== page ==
Michael Heinrich

Michael Heinrich - How to Read Marx's Capital

"In this explosive new commentary written by the world’s leading scholar on Marx, Michael Heinrich brings a rejuvenating fire to the important task of reading Capital, dispensing with obsolete interpretations while highlighting underrecognized problems. By clarifying the stakes of Marx’s critique of political economy and arguing for its contemporary relevance, Heinrich leaves us with a project which is open-ended and politically serious. Both new students and long-time teachers of Marx will benefit immensely from this text, as nothing of this depth has ever been available in English until now."

—Edward “Edwad” Henry, co-host of Reel Abstractions podcast

Karl Marx and the Birth of Modern Society - Michael Heinrich

Volume one of Heinrich's three-volume biography on Marx.

Marx? Which Marx? - Anders Ramsay

In order to read Marx afresh, previous interpretations of Marx need to be corrected. In particular, that which sees money and credit as surface phenomena, based on Marx's naturalistic understanding of value as being inherent in a commodity. This strand of Marxism overlooks the contemporary role played by credit in the reproduction of capital. Published 21 December 2009.

Between Marx, Marxism, and Marxisms – ways of reading Marx’s theory - Ingo Elbe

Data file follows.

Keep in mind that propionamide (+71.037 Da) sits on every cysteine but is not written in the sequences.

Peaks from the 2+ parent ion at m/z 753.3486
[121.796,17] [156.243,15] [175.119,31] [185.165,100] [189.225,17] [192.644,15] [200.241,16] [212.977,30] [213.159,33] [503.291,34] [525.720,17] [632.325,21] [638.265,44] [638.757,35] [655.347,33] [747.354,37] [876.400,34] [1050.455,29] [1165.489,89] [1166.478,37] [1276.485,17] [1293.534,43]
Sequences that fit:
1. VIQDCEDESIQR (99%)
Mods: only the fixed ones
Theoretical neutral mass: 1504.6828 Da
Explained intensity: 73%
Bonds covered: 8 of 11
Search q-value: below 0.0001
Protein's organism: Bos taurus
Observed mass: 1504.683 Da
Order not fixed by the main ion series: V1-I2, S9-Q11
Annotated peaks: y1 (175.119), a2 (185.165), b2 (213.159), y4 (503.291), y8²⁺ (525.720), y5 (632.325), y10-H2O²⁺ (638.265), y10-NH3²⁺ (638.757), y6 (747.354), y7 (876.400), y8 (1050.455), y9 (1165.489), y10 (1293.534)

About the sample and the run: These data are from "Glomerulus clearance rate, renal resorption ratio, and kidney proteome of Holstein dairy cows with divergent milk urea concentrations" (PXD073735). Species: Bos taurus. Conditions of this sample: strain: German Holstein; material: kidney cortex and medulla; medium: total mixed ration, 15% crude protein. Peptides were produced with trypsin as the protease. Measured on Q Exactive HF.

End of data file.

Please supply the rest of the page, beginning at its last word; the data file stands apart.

October 21st 2013 article in Viewpoint magazine by Ingo Elbe on interpretations of Marx's work.

In Marx's laboratory: critical interpretations of the Grundrisse

In Marx’s Laboratory. Critical Interpretations of the Grundrisse provides a critical analysis of the Grundrisse as a crucial stage in the development of Marx’s critique of political economy. Stressing both the achievements and limitations of this much-debated text, and drawing upon recent philological advances, this volume attempts to re-read Marx’s 1857-58 manuscripts against the background of Capital, as a ‘laboratory’ in which Marx first began to clarify central elements of his mature problematic.

Good German politics - Michael Heinrich

Michael Heinrich on Germany's dominant role in Europe, and its global ambitions.

"Je ne suis pas marxiste" - Michael Heinrich

Michael Heinrich argues that Marx was not after a “Marxism” as an identity-defining “truth.” Rather, he was more interested in the critical business of undermining certainties.

State and Capital

Excerpts about the relationship between the state and capitalism from Michael Heinrich’s recent book, An Introduction to the Three Volumes of Karl Marx’s Capital.